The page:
More Maryland residents are living in poverty than live in Anne Arundel County.
According to the U.S. Census Bureau, approximately 9.1 percent of Maryland people lived in poverty during 2008 and 2009. That’s an increase from 8.6 percent in the 2006-2007 period. This means that 543,000 people in Maryland are living in poverty. Anne Arundel County has an estimated population of 521,209.
The number of Americans living in poverty rose in 2009 to 43.6 million people, or 14.3 percent of the population. That contrasts with 2008 numbers that said 13.2 percent of the population was living in poverty.
The poverty level is $22,000 for about a family of four.
Catholic Charities USA planned a Sept. 21 release of its 2009 survey of agencies and affiliates. The agency said more than 9 million people nationwide sought services in 2009, a 7.5 percent jump from the previous year.
Father Larry Snyder, Catholic Charities USA’s’ president, called the census numbers “staggering.”
The Census Bureau also reported that 50.7 million Americans, a record number, had no health insurance. The number of uninsured is the highest since the Census Bureau began compiling such data in 1987.
John Schiavone, executive director of St. Vincent de Paul of Baltimore, said his organization is feeling the impact of the state’s struggles. His organization has helped individuals and families suffering from poverty since 1865.
“The pressure is enormous on our programs,” said Schiavone.
The organization’s Home Connections permanent housing program, serving the chronically homeless, has a waiting list of 500 people for its 60 beds.
Sarah’s Hope, the organization’s emergency shelter for families, has seen the number of turnaways for the 75 beds spike to 600 per month. It’s Learn to Earn employment development program has 10 slots, but 125 individuals show up for training programs.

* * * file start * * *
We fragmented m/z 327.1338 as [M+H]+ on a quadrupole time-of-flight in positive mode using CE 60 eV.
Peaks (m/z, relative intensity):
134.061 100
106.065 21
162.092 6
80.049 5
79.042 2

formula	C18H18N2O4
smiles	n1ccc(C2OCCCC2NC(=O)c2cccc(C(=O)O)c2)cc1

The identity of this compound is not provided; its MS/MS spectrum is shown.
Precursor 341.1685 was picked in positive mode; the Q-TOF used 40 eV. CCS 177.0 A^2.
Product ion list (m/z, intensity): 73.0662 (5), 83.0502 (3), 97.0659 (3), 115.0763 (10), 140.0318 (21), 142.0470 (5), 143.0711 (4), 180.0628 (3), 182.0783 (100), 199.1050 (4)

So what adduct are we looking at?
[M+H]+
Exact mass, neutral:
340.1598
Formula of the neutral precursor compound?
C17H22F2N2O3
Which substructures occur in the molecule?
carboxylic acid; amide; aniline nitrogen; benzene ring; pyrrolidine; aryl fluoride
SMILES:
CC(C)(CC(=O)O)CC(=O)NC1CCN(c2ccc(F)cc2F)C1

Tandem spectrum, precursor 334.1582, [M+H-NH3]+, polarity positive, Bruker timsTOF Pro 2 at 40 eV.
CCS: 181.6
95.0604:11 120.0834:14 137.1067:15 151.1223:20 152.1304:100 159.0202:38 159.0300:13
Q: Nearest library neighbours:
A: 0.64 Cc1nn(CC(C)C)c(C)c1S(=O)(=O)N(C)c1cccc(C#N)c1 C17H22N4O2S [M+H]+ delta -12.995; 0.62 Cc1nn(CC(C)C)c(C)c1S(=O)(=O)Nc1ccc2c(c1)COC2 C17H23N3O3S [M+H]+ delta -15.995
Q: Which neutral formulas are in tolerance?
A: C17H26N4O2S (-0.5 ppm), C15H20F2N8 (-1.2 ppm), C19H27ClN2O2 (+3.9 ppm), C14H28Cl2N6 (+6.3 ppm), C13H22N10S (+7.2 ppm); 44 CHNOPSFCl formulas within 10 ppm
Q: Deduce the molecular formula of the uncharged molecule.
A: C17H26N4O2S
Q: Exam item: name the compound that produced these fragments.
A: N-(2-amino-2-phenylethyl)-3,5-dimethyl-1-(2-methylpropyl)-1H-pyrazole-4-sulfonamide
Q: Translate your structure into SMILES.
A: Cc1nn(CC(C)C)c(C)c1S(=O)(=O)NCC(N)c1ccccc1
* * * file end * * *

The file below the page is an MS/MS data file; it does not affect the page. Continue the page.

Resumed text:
“It’s not easy,” Schiavone said. “When you’re not able to offer services, it’s frustrating. We’re doing the best job we can with the resources we have. It can be overwhelming at times, but it’s even more difficult for people without jobs.”
People are still giving to St. Vincent de Paul, but perhaps not at same levels they were able to in the past
Schiavone said many struggling are “working poor” not making enough money to support their families.
“I think the problem is bigger than any single organization,” Schiavone said. “We’re in a sort of tidal wave of economic stress. The way out of this is beyond our means.”
Schiavone believes Maryland’s proximity to Washington area jobs might have kept it from equaling the nation’s poverty percentage. D.C. saw a decrease in poverty from 18 to 17 percent, but Virginia increased from 8.6 percent to 10.5 percent.
“It certainly reinforces the idea that safety net services like St. Vince de Paul are critically important,” Schiavone said of the all the numbers. “It instills in us a feeling that what we do is relevant. We continue to do the best job we can.”
For more information on St. Vincent de Paul, vincentbaltimore.org.
Catholic News Service contributed to this article.